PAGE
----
A 37-year-old Caucasian man presents with a several-month history of intermittent fevers, chills, chest tightness, and shortness of breath. The episodes typically occur on weekends and are most pronounced in the afternoon with improvement by the morning. He is a lawyer in California and does not smoke. He has no pets, has not traveled outside the country recently, and has had no sick contacts over this period. His father recently had a stroke, so the patient helps him manage his farm on the weekends. The patient has a temperature of 37.2°C, blood pressure of 128/84 mmHg, heart rate of 82 beats per minute, respiratory rate of 16 breaths per minute, and oxygen saturation of 99% on room air. His physical examination is unremarkable. A chest x-ray is normal, and the patient elects to undergo lung biopsy that reveals multiple noncaseating interstitial granulomas.
What is the most likely diagnosis?a. Chronic obstructive pulmonary disease
Hypersensitivity pneumonitis. The temporal relationship of symptoms during weekends, along with the history of visiting a farm on weekends, suggests hypersensitivity pneumonitis as the diagnosis. There are three forms of the disease: acute, subacute, and chronic. This patient likely has the acute form, which presents with symptoms such as fevers, chills, chest tightness, and dyspnea usually 4 to 6 hours after exposure to the organic dust (compared to inorganic dusts in pneumoconiosis). “Farmer’s lung” is one of the most common causes of hypersensitivity pneumonitis and is caused by a variety of agents (e.g., thermophilic actinomycetes). Other important exposures that may cause hypersensitivity pneumonitis include birds and other animals, plant products from lumber milling, and ventilation sources. The most important treatment is avoidance of exposure to the etiologic antigen.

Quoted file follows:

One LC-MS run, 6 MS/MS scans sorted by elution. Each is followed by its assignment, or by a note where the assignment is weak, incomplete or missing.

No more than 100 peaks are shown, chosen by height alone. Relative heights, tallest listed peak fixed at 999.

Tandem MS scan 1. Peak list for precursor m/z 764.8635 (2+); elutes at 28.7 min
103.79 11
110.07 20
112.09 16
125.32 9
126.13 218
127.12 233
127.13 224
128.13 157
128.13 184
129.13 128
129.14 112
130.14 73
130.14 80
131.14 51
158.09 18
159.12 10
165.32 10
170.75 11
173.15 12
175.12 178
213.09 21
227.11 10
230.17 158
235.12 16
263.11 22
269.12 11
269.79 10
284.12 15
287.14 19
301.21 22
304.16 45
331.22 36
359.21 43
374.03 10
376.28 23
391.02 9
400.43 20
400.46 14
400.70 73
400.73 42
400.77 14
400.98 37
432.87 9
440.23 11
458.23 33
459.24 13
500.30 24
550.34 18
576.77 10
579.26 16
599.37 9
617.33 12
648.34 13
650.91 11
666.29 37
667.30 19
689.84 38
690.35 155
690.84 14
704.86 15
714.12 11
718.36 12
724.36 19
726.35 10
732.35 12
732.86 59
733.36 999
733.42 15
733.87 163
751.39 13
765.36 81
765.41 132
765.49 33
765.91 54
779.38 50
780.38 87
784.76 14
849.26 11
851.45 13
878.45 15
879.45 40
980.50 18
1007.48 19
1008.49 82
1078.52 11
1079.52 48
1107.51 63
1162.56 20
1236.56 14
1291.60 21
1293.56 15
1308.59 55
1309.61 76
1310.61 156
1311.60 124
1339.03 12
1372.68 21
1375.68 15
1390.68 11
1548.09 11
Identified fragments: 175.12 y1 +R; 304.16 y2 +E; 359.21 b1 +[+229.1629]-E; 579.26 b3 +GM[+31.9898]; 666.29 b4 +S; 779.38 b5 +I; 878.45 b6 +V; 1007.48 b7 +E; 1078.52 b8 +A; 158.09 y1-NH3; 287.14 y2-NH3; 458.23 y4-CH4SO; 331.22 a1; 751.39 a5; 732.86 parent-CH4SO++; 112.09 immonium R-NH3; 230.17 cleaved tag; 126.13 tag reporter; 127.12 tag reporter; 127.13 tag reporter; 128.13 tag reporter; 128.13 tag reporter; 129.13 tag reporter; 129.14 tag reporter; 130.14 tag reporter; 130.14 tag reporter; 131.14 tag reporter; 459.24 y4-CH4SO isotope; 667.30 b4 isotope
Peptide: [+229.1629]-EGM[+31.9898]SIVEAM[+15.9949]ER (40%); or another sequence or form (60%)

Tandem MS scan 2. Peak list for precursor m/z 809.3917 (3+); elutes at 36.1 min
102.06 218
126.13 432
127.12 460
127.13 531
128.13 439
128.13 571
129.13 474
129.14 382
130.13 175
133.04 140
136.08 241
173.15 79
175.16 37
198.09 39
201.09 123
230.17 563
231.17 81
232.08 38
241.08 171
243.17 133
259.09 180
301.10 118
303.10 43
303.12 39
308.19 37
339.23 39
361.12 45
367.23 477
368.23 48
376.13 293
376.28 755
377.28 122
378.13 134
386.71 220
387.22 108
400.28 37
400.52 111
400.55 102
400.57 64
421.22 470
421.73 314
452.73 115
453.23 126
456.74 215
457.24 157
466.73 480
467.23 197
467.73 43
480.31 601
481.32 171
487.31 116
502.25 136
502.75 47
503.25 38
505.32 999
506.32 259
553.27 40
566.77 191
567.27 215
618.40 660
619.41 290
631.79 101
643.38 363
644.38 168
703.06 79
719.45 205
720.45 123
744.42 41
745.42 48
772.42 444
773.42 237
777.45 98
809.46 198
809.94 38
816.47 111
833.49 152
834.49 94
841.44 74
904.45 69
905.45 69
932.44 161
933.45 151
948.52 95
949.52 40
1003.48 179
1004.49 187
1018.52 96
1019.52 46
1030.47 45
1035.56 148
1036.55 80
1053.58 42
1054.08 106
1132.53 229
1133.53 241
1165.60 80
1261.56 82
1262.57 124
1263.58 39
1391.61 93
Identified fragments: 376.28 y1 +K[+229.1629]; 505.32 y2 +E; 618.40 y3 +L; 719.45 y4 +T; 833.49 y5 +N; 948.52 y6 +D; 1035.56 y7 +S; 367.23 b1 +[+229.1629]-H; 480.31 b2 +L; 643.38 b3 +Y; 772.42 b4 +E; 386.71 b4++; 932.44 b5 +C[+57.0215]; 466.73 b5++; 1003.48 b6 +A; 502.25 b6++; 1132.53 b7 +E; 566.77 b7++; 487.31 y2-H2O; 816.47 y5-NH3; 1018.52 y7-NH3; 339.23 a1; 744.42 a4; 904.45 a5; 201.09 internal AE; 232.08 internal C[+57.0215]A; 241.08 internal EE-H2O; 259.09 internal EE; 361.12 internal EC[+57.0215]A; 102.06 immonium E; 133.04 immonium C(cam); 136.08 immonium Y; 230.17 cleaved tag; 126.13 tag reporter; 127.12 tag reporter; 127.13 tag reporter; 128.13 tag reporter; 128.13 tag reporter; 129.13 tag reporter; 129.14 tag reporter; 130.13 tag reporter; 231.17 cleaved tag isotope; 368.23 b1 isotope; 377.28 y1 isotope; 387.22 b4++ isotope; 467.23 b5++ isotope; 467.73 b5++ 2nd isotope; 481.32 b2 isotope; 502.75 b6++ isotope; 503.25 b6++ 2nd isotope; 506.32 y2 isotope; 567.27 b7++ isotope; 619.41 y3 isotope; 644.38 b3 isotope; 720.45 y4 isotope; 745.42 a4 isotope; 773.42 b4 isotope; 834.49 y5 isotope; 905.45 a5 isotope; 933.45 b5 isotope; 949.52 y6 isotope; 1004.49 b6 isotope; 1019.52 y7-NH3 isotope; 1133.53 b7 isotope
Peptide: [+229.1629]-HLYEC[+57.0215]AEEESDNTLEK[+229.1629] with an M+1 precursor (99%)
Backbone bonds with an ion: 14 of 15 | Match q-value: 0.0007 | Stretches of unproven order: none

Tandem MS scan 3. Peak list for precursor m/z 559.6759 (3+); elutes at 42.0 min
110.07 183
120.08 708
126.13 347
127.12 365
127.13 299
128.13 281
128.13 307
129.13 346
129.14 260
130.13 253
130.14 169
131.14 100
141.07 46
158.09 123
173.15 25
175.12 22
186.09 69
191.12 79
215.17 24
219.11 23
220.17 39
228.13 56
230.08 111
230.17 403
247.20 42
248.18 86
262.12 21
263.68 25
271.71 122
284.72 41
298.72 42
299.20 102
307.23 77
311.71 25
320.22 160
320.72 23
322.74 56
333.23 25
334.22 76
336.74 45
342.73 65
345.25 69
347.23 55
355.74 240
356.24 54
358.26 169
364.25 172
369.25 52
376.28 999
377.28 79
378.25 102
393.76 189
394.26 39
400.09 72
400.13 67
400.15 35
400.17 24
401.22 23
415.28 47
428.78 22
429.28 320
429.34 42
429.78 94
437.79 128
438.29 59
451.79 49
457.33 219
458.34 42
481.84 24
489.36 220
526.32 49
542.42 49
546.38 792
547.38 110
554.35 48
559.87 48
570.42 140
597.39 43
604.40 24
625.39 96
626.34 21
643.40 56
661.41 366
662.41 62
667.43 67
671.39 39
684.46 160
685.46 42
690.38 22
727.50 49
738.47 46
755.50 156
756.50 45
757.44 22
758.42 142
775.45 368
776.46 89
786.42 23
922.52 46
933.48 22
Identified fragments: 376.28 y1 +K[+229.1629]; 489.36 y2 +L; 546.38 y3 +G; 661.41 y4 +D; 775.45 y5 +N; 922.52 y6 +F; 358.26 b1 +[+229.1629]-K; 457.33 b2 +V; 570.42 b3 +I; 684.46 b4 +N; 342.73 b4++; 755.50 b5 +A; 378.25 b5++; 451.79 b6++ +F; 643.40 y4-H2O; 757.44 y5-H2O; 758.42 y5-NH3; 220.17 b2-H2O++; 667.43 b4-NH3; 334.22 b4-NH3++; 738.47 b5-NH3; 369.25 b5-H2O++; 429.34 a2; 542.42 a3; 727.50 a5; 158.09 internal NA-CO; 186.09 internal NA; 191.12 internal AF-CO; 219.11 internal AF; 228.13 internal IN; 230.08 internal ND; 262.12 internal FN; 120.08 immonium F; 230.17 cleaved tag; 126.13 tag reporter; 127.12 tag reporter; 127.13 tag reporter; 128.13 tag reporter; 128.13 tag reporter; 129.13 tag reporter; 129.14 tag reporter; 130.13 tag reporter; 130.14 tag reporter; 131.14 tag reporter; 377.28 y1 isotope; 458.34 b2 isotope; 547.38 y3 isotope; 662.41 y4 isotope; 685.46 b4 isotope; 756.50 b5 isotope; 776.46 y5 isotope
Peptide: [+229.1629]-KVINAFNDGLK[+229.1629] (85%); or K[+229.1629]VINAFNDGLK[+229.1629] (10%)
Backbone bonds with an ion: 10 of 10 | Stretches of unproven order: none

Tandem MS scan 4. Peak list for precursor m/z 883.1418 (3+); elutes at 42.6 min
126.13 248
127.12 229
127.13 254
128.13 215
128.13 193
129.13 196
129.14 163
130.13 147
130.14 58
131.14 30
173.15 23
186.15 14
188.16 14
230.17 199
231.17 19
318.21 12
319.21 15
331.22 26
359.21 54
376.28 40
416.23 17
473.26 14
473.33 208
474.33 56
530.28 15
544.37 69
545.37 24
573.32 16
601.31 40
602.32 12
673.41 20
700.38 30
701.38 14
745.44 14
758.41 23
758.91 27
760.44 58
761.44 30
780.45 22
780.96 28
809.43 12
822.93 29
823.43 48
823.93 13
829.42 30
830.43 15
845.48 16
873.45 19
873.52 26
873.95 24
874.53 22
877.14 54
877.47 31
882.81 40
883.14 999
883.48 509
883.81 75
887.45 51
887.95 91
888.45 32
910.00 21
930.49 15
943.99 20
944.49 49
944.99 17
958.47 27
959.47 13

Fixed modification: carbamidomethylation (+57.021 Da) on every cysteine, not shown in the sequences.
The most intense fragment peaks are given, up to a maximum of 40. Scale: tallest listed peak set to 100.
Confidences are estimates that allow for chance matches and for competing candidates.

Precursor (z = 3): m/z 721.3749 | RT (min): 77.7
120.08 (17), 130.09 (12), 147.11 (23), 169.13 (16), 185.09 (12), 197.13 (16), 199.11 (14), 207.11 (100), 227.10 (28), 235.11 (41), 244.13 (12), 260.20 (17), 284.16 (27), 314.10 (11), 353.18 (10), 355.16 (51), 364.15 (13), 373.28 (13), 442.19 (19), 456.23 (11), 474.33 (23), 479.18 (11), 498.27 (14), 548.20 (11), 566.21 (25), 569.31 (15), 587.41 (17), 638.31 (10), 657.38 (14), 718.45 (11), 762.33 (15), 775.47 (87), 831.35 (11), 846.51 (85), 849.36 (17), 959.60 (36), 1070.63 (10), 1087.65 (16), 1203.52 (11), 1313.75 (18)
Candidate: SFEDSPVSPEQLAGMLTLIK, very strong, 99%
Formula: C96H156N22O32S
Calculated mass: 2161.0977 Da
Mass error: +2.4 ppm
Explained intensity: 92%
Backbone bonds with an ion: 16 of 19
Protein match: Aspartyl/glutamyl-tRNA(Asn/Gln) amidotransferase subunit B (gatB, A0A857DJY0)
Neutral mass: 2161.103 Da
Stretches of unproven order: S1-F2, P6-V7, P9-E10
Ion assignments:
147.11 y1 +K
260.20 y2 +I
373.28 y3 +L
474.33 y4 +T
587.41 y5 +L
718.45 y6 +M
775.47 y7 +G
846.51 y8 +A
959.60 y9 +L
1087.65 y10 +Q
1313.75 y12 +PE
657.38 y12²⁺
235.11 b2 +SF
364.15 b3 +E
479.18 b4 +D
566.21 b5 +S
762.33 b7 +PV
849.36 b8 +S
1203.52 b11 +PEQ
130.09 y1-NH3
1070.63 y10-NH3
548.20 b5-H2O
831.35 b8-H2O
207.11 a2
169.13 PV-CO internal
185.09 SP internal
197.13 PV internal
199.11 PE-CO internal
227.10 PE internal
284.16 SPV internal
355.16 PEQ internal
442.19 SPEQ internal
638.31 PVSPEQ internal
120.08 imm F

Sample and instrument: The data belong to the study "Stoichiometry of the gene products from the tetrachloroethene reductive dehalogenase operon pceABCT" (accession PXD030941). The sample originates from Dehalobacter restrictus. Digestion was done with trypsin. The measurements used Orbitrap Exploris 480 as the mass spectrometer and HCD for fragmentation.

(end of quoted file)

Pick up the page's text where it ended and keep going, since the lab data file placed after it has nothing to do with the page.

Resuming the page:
Hypersensitivity pneumonitis is distinct from the other environmental exposures termed pneumoconiosis. Important pneumoconiosis include asbestosis (shipbuilders, textile workers, construction workers with pleural plaques and increased risk of cancer), silicosis (miners, sand blasters with eggshell calcifications and increased risk of TB and cancer), berylliosis (machine and metal workers with a chronic granulomatous disease that mimics sarcoidosis), and coal worker’s pneumoconiosis (nodularity like silicosis with risk for massive pulmonary fibrosis).
(A) This patient has no history of smoking and has intermittent symptoms with a normal chest x-ray, making COPD a less likely diagnosis. (B) Sarcoidosis is a granulomatous disease most commonly affecting the lungs, and noncaseating granulomas would be seen on biopsy; however, the intermittent nature of the symptoms does not fit with sarcoidosis. Bilateral hilar lymphadenopathy is also frequently seen on chest x-ray. (D) Silicosis is caused by inhalation of silica, which is not suggested by this patient’s occupational history. (E) Coccidioidomycosis is caused by the dimorphic fungus Coccidioides immitis. There would be no temporal relationship of the symptoms to weekends with this infection. There is no exposure history that is suggestive of tuberculosis.